• Yoghurt: When buying yoghurt for your child, look on the label for brands containing ‘live cultures’. You can also blend it into a smoothie or offer frozen yoghurt as a treat.
  • Kefir: This fermented milk drink may not appeal to some kids as it tastes a bit tangy with a thicker consistency than milk. Mix it with fruit and blend into a smoothie to make it more appetising.
  • Tempeh: Tempeh is made from fermented soybeans and readily available at the wet markets and supermarkets. This high protein meat substitute is great as a snack especially when fried till crispy.

 

There are also off-the-shelf convenient snacks packed with probiotics that are great to pack into your child’s school bag or your bag when you are out and about. These come in ready-to-eat pouches like the Only Organic Banana, Berries & Yoghurt Brekkie Pouch or KiwiGarden Yoghurt Drops, that are available in various flavours.

Keep the skin on for fruits and veggies as it contains insoluble fibre which helps your child’s bowel movements.

 

Feed Them Foods That Are High In Fibre

 

Fibre is essential in everyone’s diet, including your child’s. There are actually a range of fibres found in different types of food.

  • Insoluble fibre: This fibre helps with promoting regular bowl movements. It is found in wholegrain breads and cereals as well as the skin of fruit and vegetables. HiPP Organic’s 7 Grain Cereal Flakes is a great way to introduce wholemeal cereal into your little one’s diet.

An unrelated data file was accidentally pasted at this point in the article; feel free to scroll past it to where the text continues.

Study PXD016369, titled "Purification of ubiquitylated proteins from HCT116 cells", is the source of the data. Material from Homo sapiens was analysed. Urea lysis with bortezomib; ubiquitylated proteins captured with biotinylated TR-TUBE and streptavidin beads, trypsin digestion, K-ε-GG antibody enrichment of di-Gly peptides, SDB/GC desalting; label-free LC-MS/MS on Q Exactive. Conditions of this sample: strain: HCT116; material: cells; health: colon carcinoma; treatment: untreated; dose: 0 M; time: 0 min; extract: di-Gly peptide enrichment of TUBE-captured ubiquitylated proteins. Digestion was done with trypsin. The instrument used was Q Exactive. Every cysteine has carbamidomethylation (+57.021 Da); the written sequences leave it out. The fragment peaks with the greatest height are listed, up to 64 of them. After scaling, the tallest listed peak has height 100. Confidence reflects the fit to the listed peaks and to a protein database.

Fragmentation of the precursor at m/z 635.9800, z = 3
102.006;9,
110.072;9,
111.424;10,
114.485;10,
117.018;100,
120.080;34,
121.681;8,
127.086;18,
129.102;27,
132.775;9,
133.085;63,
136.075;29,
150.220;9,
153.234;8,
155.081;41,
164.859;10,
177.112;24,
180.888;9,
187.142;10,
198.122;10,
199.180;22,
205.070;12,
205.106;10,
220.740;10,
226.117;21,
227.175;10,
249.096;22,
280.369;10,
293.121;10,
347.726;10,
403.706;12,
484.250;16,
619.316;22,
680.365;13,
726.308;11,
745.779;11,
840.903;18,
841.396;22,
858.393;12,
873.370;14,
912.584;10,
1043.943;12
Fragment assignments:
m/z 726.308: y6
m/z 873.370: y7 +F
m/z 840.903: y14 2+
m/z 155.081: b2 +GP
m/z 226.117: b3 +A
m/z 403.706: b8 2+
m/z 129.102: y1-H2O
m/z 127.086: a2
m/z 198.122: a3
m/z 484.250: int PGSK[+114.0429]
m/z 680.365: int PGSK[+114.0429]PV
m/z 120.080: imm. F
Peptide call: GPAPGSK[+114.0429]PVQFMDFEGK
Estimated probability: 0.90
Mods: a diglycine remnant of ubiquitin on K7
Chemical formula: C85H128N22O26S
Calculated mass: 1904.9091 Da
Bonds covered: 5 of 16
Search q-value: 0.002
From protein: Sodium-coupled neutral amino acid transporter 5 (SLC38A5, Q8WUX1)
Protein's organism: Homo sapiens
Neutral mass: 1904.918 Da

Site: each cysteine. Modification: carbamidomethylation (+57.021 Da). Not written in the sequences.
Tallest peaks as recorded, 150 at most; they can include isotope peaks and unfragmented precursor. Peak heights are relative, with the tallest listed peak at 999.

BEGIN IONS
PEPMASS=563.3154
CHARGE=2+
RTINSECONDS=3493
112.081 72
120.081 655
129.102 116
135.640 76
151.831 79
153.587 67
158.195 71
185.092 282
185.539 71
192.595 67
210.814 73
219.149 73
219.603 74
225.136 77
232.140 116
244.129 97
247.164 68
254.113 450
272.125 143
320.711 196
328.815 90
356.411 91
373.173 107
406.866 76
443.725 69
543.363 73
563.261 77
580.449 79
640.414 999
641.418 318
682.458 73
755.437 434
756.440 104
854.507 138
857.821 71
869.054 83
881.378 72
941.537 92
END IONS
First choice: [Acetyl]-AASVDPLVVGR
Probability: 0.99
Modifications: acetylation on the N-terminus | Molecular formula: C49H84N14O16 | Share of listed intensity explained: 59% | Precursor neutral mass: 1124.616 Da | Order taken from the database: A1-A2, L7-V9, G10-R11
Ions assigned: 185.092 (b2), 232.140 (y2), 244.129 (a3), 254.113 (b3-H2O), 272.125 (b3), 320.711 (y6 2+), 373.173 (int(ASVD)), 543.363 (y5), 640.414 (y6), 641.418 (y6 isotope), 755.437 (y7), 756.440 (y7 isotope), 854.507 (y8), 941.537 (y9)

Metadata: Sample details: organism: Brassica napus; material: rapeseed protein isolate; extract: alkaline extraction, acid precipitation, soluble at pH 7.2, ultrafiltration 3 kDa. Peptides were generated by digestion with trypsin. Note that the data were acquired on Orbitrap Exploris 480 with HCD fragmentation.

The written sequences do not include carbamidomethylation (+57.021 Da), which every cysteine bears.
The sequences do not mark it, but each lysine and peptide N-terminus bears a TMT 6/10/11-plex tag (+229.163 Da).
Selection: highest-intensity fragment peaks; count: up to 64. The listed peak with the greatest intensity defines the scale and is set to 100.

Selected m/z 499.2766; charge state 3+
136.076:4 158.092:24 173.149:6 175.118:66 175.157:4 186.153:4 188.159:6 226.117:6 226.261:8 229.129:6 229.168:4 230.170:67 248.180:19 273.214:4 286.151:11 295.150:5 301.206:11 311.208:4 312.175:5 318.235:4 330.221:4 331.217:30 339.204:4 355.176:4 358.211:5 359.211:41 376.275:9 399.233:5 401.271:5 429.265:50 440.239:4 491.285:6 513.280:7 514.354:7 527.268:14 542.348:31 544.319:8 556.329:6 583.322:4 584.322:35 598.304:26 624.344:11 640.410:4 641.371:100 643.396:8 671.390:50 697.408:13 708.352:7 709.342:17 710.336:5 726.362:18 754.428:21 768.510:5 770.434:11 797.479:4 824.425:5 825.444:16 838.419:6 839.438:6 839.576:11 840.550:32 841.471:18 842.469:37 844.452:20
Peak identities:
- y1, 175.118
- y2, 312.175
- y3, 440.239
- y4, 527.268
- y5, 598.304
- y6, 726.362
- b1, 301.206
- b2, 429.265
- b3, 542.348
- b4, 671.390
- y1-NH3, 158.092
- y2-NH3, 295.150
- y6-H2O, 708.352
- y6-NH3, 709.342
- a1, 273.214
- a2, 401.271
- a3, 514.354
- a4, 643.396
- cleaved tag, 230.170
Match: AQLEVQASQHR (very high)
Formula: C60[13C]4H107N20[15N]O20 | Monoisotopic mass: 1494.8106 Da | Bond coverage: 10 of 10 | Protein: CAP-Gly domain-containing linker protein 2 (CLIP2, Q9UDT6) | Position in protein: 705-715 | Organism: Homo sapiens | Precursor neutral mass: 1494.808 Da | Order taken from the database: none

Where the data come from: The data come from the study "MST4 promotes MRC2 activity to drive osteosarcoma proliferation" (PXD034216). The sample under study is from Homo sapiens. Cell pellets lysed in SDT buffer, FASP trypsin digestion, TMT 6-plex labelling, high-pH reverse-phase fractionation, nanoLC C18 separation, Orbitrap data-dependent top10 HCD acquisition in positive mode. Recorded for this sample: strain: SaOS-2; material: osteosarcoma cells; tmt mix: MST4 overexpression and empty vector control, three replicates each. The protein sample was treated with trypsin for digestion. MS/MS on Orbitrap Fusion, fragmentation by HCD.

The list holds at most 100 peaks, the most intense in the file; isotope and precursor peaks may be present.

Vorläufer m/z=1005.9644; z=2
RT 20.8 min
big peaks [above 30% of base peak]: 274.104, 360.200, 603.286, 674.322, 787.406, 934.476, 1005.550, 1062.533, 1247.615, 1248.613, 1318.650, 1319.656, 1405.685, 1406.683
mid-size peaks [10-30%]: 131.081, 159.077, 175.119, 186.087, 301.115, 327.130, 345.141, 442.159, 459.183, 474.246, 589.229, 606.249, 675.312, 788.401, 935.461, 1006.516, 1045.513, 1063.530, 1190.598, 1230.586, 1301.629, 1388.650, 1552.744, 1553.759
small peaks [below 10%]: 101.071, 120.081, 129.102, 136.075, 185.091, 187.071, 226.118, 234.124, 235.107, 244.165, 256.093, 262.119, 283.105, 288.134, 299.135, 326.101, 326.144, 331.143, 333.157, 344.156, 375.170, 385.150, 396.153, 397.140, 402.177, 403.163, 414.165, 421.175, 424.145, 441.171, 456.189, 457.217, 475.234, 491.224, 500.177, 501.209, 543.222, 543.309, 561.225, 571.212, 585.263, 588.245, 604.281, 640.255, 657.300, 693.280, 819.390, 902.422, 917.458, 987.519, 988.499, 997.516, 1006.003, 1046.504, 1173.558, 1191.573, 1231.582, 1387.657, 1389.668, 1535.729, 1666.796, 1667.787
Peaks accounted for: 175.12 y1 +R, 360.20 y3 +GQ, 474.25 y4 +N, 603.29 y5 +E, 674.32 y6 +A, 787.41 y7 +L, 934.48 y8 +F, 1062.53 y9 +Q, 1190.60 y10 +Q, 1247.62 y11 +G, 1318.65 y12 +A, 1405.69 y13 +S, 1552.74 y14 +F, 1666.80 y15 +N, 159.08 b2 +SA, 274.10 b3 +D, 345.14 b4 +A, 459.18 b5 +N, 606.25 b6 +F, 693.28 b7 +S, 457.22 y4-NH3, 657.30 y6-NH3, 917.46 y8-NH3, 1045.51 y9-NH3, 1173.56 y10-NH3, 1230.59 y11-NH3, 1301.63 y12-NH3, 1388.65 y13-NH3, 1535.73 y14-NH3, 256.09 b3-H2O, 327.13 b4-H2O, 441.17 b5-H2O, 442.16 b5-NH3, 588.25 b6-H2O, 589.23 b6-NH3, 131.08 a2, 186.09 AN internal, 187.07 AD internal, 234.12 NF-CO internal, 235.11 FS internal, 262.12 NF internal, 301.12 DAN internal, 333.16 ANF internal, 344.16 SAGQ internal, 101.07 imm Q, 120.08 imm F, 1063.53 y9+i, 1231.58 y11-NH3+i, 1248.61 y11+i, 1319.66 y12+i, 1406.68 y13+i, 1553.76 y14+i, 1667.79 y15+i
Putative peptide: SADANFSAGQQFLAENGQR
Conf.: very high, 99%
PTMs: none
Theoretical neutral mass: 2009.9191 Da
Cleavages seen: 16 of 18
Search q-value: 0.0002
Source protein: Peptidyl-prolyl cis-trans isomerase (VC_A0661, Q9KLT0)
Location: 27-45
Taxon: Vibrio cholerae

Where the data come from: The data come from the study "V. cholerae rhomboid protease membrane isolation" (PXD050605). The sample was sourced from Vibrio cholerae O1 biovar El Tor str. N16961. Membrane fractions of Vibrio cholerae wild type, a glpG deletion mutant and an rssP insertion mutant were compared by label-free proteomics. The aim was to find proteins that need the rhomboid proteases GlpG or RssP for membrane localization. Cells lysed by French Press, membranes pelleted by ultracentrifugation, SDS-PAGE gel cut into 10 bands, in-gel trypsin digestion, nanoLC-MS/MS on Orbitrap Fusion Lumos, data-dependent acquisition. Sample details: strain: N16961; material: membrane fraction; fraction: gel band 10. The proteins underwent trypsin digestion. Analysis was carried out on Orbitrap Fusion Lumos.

• Resistant starch: Resistant starch is found in wholegrain cereals, legumes and starchy vegetables like potato. It travels to the large intestine where it feeds good bacteria in the gut.
  • Prebiotics: These are a type of non-digestible carbohydrate that’s found in foods such as fruits and vegetables, legumes, some nuts like cashews and pistachios, oats, bran, and barley[4].
  • Soluble fibre: Soluble fibre is found in fruits, vegetables, oats, barley and legumes. It helps to slow the emptying process in the stomach, meaning it helps your child stay fuller, longer.

 

If you’ve got a picky veggie eater, entice him/her to snack on delicious green peas and corn by KiwiGarden! More healthy food snack options are available on Motherswork here.

 

Ensure They Do Not Overeat

 

While there’s always a tendency to overfeed your child for fear that they may go hungry, ensuring that your child doesn’t overeat is also crucial. Monitor your child’s diet closely and ensure that they are getting enough food at meal times so that they do not keep having the urge the snack throughout the day. Overfeeding and overeating causes problems in their digestive system and a deterioration in their gut health.

 

Say ‘No’ To Processed And Fast Food